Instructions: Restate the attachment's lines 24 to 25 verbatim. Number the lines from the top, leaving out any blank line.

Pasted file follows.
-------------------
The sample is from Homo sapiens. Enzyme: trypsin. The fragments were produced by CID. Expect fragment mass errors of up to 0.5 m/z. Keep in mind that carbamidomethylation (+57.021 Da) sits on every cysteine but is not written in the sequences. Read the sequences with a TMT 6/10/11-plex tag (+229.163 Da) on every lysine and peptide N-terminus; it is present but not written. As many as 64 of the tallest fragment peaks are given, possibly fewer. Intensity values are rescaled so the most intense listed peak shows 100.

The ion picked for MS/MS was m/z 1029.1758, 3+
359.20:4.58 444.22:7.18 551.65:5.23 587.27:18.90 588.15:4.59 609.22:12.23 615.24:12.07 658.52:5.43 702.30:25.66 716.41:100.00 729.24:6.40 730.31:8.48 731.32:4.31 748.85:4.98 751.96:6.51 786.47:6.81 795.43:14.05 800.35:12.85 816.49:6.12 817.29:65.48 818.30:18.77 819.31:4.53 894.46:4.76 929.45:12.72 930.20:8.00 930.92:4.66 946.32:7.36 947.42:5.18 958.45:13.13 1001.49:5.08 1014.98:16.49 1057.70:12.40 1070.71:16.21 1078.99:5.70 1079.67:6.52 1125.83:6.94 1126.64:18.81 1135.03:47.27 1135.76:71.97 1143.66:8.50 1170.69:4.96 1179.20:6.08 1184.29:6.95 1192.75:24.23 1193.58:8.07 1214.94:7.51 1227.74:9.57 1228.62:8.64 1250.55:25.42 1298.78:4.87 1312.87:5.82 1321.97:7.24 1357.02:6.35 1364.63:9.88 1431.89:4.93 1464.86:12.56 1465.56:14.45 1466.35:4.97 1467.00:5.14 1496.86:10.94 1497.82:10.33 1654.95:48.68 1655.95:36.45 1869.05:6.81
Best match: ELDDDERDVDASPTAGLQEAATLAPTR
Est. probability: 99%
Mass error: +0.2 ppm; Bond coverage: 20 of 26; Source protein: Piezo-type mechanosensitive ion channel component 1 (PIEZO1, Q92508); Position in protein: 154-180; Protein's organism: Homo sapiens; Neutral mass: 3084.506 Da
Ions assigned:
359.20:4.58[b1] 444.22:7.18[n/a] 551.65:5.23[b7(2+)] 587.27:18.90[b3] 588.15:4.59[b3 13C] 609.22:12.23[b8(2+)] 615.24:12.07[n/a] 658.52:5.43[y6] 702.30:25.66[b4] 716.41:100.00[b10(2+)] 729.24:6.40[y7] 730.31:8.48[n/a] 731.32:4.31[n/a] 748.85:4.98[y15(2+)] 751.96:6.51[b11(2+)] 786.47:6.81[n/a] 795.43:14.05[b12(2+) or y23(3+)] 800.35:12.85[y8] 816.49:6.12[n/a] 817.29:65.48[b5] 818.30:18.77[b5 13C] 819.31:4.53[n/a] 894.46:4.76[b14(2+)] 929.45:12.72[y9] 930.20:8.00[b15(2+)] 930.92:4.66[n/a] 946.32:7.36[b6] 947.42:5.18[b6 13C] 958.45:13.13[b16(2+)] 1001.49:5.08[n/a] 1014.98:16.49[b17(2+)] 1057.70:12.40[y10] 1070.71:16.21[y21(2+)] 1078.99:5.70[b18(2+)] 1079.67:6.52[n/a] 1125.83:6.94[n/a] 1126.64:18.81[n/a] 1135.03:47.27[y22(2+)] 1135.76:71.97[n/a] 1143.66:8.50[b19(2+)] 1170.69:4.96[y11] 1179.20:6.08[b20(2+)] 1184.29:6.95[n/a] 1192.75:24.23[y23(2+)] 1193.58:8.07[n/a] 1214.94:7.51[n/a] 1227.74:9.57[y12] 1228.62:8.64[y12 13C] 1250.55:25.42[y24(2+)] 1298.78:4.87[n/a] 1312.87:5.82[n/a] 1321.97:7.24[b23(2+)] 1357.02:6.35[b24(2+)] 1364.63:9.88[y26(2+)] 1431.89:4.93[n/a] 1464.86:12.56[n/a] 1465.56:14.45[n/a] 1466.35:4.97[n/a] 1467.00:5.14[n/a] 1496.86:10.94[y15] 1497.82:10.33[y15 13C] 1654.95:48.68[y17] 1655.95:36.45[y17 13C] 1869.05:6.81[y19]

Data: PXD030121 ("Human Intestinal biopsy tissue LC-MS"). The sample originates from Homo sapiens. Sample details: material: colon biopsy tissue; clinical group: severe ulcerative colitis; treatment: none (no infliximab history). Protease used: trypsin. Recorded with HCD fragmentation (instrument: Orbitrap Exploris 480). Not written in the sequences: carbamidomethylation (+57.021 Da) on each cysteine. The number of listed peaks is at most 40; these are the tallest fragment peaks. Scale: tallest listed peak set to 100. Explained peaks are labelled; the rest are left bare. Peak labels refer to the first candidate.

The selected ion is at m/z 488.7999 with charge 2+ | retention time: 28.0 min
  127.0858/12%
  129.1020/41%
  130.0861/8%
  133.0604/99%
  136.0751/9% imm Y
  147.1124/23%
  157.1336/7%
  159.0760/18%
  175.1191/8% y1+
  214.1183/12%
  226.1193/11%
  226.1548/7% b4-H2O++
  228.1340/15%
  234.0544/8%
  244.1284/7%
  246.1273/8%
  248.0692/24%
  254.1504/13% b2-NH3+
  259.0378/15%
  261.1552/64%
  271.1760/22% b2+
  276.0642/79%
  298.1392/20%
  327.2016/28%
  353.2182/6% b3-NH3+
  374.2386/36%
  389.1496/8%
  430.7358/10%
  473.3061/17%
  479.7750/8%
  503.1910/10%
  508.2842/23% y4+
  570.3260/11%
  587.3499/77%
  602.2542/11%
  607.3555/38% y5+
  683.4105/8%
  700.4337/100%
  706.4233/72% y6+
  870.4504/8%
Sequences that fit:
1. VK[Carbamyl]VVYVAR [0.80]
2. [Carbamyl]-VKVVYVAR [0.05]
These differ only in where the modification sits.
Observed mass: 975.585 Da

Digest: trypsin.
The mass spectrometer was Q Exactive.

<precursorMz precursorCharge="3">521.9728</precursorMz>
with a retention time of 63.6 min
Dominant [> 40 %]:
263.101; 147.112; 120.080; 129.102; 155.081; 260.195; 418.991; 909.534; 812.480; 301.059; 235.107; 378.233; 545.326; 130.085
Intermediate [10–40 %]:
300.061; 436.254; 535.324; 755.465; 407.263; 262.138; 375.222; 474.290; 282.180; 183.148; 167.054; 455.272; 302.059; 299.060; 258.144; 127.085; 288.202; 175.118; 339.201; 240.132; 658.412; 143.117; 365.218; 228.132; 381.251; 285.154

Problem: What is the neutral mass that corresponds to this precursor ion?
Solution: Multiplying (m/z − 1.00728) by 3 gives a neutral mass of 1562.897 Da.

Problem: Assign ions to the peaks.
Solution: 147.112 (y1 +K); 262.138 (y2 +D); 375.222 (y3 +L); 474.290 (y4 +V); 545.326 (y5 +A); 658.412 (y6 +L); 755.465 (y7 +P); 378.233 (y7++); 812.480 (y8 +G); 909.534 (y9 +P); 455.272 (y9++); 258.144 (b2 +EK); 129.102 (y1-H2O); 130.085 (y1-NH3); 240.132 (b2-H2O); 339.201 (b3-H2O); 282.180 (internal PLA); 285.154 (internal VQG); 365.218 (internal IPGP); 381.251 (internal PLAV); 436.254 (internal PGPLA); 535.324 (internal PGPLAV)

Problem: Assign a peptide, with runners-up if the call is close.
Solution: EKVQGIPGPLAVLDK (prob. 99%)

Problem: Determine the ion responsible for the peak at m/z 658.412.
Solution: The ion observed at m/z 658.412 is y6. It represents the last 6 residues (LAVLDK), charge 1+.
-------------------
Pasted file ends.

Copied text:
  234.0544/8%
  244.1284/7%